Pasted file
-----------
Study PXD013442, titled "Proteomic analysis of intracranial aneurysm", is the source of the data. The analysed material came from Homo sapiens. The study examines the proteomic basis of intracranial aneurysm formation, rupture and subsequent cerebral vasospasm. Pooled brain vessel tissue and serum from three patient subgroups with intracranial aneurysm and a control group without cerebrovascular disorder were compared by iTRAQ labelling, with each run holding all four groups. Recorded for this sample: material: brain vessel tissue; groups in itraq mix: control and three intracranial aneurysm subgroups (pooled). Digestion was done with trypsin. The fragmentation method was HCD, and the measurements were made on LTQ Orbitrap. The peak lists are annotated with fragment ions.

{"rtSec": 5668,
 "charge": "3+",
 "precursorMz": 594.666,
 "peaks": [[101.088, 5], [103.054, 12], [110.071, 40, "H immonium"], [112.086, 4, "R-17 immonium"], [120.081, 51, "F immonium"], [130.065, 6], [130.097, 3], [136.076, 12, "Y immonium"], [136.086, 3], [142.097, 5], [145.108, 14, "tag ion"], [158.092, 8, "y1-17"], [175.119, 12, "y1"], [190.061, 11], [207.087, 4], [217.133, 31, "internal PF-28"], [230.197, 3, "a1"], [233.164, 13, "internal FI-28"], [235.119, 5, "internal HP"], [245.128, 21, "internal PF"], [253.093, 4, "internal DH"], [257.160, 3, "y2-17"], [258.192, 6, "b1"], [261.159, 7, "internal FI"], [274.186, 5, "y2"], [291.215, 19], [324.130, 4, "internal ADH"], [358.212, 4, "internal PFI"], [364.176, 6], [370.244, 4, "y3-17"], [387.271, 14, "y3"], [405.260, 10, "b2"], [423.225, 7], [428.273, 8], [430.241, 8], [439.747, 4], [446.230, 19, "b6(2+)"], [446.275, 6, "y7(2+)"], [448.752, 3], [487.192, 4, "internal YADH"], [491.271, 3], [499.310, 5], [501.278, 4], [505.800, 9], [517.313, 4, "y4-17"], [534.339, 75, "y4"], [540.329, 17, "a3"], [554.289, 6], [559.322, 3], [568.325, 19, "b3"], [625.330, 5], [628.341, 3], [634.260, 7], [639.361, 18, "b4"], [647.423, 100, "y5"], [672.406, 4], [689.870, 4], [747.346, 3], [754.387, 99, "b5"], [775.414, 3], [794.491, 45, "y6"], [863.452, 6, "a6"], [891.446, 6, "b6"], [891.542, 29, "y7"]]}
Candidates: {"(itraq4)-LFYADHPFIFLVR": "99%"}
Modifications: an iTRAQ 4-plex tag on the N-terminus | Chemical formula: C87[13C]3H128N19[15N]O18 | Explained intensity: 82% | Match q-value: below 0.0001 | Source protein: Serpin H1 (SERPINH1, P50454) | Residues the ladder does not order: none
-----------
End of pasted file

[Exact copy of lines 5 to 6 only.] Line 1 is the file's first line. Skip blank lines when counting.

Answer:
 "peaks": [[101.088, 5], [103.054, 12], [110.071, 40, "H immonium"], [112.086, 4, "R-17 immonium"], [120.081, 51, "F immonium"], [130.065, 6], [130.097, 3], [136.076, 12, "Y immonium"], [136.086, 3], [142.097, 5], [145.108, 14, "tag ion"], [158.092, 8, "y1-17"], [175.119, 12, "y1"], [190.061, 11], [207.087, 4], [217.133, 31, "internal PF-28"], [230.197, 3, "a1"], [233.164, 13, "internal FI-28"], [235.119, 5, "internal HP"], [245.128, 21, "internal PF"], [253.093, 4, "internal DH"], [257.160, 3, "y2-17"], [258.192, 6, "b1"], [261.159, 7, "internal FI"], [274.186, 5, "y2"], [291.215, 19], [324.130, 4, "internal ADH"], [358.212, 4, "internal PFI"], [364.176, 6], [370.244, 4, "y3-17"], [387.271, 14, "y3"], [405.260, 10, "b2"], [423.225, 7], [428.273, 8], [430.241, 8], [439.747, 4], [446.230, 19, "b6(2+)"], [446.275, 6, "y7(2+)"], [448.752, 3], [487.192, 4, "internal YADH"], [491.271, 3], [499.310, 5], [501.278, 4], [505.800, 9], [517.313, 4, "y4-17"], [534.339, 75, "y4"], [540.329, 17, "a3"], [554.289, 6], [559.322, 3], [568.325, 19, "b3"], [625.330, 5], [628.341, 3], [634.260, 7], [639.361, 18, "b4"], [647.423, 100, "y5"], [672.406, 4], [689.870, 4], [747.346, 3], [754.387, 99, "b5"], [775.414, 3], [794.491, 45, "y6"], [863.452, 6, "a6"], [891.446, 6, "b6"], [891.542, 29, "y7"]]}
Candidates: {"(itraq4)-LFYADHPFIFLVR": "99%"}